There exist several frameworks like the Gibbs Reflective Cycle, Schon Model, Kolb Reflective Cycle. Each has its application in the field of clinical treatment process and nursing. Now the question arises, what are the advantages of following Driscoll Model of Refection in the nursing assignments? What makes it so unique out of the available model of reflection? Let’s find out.

  • Ability To Assess the Complex Situation Easily

The three stem question “What?” “So What?” “Now What?” model is a properly organized framework, and it is extremely easy to analyze. It enables the health professionals to share knowledge with others, thereby improving the ability to assess a complex situation (e.g., critical condition of a patient).

  • Continuing The Professional Development Process

The reflective practice is an integral part of Continuing Professional Development (CPD), required by all healthcare professionals and nurses. The Driscoll Model is different from the other models as it focuses on the reflection process rather than the individual experience. It also helps in maintaining the growth and development process through a perfect blend of theory and practice.

  • Helps the Professionals Assess Their Skills

The Driscoll model of reflection advantage is immense. The model helps the professional to assess their decisions and skills when it comes to a particular situation. It provides a way to enhance the evaluation skill and provides an assurance that there is no end to the learning process.  It also helps the professionals to identify the strengths and weaknesses and work on the shortcomings.

Now that you know about the Driscoll Model of Reflection advantages, you can properly assess the medical situation and apply the steps accordingly.

  • Are There Any Driscoll Model of Reflection Examples?

Instances are always the best way to clear out doubts in the minds of the students. Unless you take a look at a proper example, you won’t be able to make head or tail out of the assignment. Hence we will be analyzing a case scenario through Driscoll Model of Reflection Example.

Let us assume that the context of the example is related to the treatment of a patient, Mrs Smith, having an impairment.

Introduction

In this reflective essay, I will be highlighting the nursing skill that I developed during my internship program, using Driscoll’s (2007) reflective cycle, to showcase my ability to reflect on the various nursing skill. As per the standard Driscoll Model of Reflection, I will be explaining What, So What and Now What questions that helped me polish my evaluation skills.

The skill will portray the dignity and its significance in relation to Mrs Smith, an elderly patient, having hearing problems and unable to maintain his balance while walking. The nursing actions that will maintain Mrs Smith‘s dignity will be mentioned in the essay.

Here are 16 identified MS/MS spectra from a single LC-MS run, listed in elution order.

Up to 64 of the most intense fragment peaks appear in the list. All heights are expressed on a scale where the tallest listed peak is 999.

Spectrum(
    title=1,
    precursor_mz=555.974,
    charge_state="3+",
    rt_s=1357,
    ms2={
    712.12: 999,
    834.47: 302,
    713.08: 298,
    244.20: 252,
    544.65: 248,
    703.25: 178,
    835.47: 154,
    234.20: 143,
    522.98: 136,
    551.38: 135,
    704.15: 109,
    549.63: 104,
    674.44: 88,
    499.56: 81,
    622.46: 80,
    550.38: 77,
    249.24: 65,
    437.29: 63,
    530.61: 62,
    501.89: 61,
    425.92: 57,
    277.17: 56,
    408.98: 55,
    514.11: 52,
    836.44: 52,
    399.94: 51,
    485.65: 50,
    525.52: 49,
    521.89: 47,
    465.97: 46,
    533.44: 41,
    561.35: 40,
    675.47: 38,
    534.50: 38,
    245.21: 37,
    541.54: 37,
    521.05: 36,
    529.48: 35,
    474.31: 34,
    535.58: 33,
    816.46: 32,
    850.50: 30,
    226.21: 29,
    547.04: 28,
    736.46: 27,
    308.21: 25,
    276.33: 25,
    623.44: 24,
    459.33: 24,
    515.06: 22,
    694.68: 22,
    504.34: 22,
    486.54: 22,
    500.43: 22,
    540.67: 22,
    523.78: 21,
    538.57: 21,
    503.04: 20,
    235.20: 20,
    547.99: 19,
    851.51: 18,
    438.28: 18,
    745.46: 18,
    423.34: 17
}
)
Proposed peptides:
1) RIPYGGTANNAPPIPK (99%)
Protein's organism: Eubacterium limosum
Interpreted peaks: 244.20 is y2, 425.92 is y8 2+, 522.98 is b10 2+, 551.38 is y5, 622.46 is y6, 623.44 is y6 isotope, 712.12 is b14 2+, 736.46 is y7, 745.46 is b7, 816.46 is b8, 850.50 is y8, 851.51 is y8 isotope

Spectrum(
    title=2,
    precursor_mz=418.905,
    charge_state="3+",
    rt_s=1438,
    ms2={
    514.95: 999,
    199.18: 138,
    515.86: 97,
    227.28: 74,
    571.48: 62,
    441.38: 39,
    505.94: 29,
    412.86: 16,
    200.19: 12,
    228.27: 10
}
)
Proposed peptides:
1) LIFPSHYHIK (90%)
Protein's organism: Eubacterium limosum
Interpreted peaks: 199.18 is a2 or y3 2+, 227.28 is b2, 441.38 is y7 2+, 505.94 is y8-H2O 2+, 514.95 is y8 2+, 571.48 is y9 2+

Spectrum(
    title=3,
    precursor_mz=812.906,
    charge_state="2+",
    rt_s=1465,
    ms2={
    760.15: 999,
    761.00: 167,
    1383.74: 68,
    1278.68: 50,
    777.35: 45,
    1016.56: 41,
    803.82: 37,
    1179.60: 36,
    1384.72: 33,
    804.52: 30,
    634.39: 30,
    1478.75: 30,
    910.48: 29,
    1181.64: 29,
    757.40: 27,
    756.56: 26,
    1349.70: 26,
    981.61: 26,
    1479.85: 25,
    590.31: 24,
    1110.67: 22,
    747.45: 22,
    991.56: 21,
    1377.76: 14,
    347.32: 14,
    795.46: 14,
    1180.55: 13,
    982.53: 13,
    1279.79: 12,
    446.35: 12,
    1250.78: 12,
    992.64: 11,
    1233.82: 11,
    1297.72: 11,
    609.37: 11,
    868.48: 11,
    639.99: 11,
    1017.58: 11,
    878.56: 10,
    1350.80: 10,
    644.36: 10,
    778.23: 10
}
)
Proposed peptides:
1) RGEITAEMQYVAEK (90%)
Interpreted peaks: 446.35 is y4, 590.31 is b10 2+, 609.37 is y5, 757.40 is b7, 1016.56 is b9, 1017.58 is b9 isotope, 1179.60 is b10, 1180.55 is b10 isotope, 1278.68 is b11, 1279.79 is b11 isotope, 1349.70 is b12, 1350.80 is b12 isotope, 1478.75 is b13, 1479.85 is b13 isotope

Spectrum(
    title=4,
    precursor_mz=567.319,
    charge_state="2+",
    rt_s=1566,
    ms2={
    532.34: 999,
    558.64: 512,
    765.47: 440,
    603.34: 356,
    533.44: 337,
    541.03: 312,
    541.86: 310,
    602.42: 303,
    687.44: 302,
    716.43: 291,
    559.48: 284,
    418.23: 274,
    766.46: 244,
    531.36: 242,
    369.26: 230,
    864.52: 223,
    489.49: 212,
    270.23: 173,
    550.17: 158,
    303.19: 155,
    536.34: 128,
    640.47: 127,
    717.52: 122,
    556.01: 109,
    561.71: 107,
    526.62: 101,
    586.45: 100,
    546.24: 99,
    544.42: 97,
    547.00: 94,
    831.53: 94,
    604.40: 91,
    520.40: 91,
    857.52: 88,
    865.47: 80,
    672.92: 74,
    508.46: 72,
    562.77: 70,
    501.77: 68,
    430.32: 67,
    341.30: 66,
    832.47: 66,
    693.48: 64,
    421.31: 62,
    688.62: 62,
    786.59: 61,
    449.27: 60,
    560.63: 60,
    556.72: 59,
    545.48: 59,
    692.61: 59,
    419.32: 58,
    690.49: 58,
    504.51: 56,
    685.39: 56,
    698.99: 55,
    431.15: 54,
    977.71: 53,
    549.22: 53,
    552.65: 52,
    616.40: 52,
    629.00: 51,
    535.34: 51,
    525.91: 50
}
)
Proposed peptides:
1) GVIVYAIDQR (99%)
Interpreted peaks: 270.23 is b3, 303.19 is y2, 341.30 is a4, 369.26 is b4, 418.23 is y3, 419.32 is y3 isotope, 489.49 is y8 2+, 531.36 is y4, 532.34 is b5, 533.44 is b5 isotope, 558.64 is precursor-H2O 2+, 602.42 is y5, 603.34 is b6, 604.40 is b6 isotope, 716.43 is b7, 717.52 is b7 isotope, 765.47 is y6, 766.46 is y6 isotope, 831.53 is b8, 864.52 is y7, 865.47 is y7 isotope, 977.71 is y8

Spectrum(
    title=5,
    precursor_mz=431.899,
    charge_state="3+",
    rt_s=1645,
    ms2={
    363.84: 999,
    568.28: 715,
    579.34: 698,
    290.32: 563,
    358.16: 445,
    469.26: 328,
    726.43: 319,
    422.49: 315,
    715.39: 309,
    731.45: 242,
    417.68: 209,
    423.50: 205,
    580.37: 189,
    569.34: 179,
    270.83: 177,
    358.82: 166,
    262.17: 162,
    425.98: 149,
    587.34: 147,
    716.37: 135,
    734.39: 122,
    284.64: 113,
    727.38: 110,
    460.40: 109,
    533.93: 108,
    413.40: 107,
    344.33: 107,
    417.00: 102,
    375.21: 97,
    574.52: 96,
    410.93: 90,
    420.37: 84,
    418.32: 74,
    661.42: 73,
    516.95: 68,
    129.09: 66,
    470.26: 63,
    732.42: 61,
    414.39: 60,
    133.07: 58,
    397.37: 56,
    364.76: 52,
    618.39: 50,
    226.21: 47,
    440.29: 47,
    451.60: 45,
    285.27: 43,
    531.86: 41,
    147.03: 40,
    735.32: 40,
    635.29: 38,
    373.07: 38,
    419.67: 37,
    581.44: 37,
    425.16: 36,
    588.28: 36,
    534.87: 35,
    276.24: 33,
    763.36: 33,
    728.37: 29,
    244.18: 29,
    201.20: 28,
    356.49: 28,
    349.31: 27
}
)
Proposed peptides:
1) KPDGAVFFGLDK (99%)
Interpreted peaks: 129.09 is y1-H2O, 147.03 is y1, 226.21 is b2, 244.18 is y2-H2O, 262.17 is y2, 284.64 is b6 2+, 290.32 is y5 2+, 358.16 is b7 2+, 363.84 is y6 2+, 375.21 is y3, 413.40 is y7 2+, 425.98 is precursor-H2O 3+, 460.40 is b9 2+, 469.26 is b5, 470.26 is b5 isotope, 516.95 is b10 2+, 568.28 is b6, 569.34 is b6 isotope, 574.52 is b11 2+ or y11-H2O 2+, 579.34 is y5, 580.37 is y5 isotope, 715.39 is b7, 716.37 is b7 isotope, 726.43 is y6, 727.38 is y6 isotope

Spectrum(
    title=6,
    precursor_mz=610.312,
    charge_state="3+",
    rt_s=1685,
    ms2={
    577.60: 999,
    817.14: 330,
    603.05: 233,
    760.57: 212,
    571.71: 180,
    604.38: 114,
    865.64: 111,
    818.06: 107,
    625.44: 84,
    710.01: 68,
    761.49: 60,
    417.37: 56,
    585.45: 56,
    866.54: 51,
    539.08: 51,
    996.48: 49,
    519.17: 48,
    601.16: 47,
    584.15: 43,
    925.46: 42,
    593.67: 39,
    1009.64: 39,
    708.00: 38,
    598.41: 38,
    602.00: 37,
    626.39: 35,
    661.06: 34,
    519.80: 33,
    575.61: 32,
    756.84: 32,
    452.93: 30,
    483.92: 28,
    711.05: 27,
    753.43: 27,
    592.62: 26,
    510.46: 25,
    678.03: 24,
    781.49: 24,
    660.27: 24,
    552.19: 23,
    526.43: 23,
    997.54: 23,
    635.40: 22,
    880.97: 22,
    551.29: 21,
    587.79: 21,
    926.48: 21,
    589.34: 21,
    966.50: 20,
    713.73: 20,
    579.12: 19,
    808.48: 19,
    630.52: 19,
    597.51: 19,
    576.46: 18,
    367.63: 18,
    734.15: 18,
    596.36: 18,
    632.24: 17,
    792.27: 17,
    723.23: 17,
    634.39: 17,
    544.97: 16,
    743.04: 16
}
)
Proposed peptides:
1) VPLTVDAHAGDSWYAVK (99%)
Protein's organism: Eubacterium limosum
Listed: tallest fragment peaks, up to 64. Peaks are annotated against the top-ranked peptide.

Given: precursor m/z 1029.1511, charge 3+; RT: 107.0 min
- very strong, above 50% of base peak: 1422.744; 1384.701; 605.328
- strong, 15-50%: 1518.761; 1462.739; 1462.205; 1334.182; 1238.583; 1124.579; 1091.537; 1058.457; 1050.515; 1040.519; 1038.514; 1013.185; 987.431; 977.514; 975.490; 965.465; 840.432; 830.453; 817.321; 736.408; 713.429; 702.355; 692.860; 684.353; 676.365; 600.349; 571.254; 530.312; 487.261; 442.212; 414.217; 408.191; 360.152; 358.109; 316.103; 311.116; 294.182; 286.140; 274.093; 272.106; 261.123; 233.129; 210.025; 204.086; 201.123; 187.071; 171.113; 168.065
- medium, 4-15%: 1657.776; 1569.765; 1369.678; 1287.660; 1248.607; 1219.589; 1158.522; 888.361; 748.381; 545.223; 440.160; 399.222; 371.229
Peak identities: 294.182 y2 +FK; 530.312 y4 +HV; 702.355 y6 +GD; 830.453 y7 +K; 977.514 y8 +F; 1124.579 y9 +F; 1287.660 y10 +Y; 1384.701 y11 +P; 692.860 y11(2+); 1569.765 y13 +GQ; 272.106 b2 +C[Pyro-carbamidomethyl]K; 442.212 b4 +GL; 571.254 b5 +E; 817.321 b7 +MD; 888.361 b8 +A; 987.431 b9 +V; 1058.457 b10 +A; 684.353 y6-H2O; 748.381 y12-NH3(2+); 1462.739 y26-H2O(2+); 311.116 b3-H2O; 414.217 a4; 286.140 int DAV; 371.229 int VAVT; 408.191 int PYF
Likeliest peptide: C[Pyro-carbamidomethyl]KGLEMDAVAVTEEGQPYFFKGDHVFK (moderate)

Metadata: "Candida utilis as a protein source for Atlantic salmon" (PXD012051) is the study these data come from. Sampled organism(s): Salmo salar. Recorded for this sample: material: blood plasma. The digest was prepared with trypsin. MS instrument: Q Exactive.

Skill A

I was involved in the care of Mrs Smith, who was diagnosed with dementia. Dementia is a chronic syndrome which leads to deterioration in the memory, behaviour and the ability to execute daily tasks. Mrs Smith neglected her hygiene routine as a consequence of this condition.

Dignity refers to ‘being treated with respect’. Usually, when people reach an advanced age, they are helpless and feel embarrassed due to the inability of conducting daily tasks. However, it was my responsibility to uphold and promote dignity. It was an important aspect of my nursing skill that I do not hurt her self-respect.

The concept of dignity was directly associated with her privacy, autonomy, self-worth and identity. Had dignity not been present during the entire treatment, Mrs Smith would have felt demotivated, that would affect her mental health further.

Hence, it was my responsibility to address her hearing impairment issue, along with reminding her primary hygiene skills. She had to be treated with care and affection. I learnt that nursing is not only restricted to providing service, rather getting to know the patient on a human level. Respect is thus the summary of good communication, courtesy and spending time with the patient.

I had to assist her in every activity as she was unable to maintain her balance, as stated earlier. I had to make sure that I did not degrade her self respect despite her condition (being wet with urine all the time as she kept on forgetting).

As per the Nursing and Midwifery Council (NMC) Code of Conduct, Mrs Smith’s dignity is my primary concern. Somewhere down the line, my kind nature helped her heal more quickly than anyone could have assumed.

In conclusion, my knowledge on the concept of dignity and its significance to health care and the benefit to the service users increased. NMC has played a pivotal role in upholding dignity irrespective of race, sex, etc.

Hopefully, this short Driscoll Model of Reflection example will help you out in understanding the concept of the framework while writing the essay. Try to analyze the example considering the trigger questions of the framework. Then only you will be able to come up with unique content.